Me: I'm also having pains off and on right here (points to gall bladder area, located just below and slightly to the left of the right breast). It was so bad this morning, I vomited.

Doctor: Have you been experiencing nausea?

Me: Yes, sir, all day yesterday, although it wasn't heavy.

Doctor: (Writing on chart) I see.

Me: At first I thought it was Hepatitis, because of the jaundice, but now I suspect it may more likely be gall stones.

Doctor: (cocking one eyebrow at me warily) Oh?

Me: Yes, I did some research on the Internet before I came over, and I have all the symptoms of gall stones, but only some of those of Hepatitis. You see…

Doctor: (Interrupting): No, it is Hepatitis A.

Me: Well, I don’t have a fever or chills, and the pain is here, not back here in the liver…

Doctor: (Abruptly and dismissively): It is Hepatitis A. We'll draw blood to confirm it is A, not Hepatitis B or C.

Me: Well, could we just do a quick ultrasound, to rule out gall stones?

Doctor: It isn't necessary. You have Hepatitis A, my friend. Please wait out here until the nurse calls you to draw blood.

At this point, I made my second mistake. I recognized at the time that, when I mentioned the Internet, this doctor had immediately shut down on my opinion. It was obvious to me, from his demeanor and body language, that he was either threatened or angered by my knowledge of my own condition. What I should have done is insisted on an ultrasound and, if the doctor continued to resist, ask for a second opinion or to see the ER manager and kept at it until the ultrasound was done.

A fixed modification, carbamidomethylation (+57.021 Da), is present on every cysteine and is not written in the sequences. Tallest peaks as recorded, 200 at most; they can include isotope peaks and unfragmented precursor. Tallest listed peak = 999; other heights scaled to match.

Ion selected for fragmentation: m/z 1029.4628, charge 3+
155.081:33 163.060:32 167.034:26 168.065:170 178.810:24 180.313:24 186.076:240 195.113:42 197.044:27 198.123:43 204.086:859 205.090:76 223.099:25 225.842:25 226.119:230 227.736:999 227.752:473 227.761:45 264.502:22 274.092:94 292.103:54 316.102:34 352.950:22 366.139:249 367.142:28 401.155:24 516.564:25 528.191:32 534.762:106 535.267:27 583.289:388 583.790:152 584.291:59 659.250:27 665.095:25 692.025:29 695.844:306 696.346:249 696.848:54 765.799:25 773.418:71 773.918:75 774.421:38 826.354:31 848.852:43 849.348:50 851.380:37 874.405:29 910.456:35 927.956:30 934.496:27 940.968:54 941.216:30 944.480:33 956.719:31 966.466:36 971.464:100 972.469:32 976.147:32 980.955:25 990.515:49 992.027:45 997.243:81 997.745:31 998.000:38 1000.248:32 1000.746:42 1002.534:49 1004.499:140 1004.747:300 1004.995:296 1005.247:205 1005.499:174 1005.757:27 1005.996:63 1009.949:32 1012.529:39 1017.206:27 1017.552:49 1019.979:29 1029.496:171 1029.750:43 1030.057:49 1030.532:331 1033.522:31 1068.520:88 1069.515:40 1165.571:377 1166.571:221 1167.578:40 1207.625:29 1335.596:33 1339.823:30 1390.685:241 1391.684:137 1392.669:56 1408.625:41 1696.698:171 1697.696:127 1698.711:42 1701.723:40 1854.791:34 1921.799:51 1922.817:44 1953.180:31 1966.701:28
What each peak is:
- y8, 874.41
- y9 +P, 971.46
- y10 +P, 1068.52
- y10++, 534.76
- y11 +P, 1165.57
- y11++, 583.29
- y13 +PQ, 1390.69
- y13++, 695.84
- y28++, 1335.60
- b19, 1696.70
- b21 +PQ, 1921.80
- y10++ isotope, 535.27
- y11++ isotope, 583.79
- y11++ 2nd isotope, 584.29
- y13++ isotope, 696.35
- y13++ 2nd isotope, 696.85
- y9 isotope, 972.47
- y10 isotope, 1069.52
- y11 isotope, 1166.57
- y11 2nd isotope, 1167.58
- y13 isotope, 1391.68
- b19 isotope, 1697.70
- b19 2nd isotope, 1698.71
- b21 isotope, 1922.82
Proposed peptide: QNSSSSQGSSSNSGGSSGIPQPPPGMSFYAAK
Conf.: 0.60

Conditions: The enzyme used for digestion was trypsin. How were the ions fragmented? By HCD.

Instead, I kept my mouth shut and did what I was told. I'm no doctor, after all; this guy was the pro. I didn't feel right about it, but I did it anyway. Like a peasant when confronted by a wizard, I didn't question the nature of the magic, I merely bowed to its power. If I hadn't, I might have saved myself four days of pain and a very intrusive surgical procedure.

After two hours, the doctor got the initial results back… but not the results of the Hepatitis test, which would take two more days. As my white blood cell count was normal, he sent me home with a follow-up appointment eight days hence. This was inexcusable; if I had the highly infectious Hepatitis B strain, he was sending me out to infect others. According to what another doctor at the same hospital told me days later, I should have been admitted and isolated until the blood tests were back. This same doctor also told me that the first doctor had come close to breaking California law concerning infectious diseases, if he had not actually broken it.

Four days later, on Friday, April 30, at about 10pm, I was an even deeper shade of yellow and the pain was back so severely that I could barely stand. I had to call a taxi to get to the hospital.

The experience this time was dramatically different. On being triaged and admitted, the ER doctor listened to my symptoms, then pulled a portable ultrasound into the room and spent five minutes checking me out. His first comment was, "Your gall bladder is filled up with gall stones. I suspected as much when I first saw you." His second comment was, "I can't believe they sent you home on Tuesday. Now it looks like you have pancreatitis, too (a gall stone lodged in a pancreatic duct)." I told this doctor what I had told the first doctor on Tuesday, and he just stared at me. I don't know if he was shocked that the first doctor didn't at least do an ultrasound, or at me for my temerity in attempting to diagnose myself.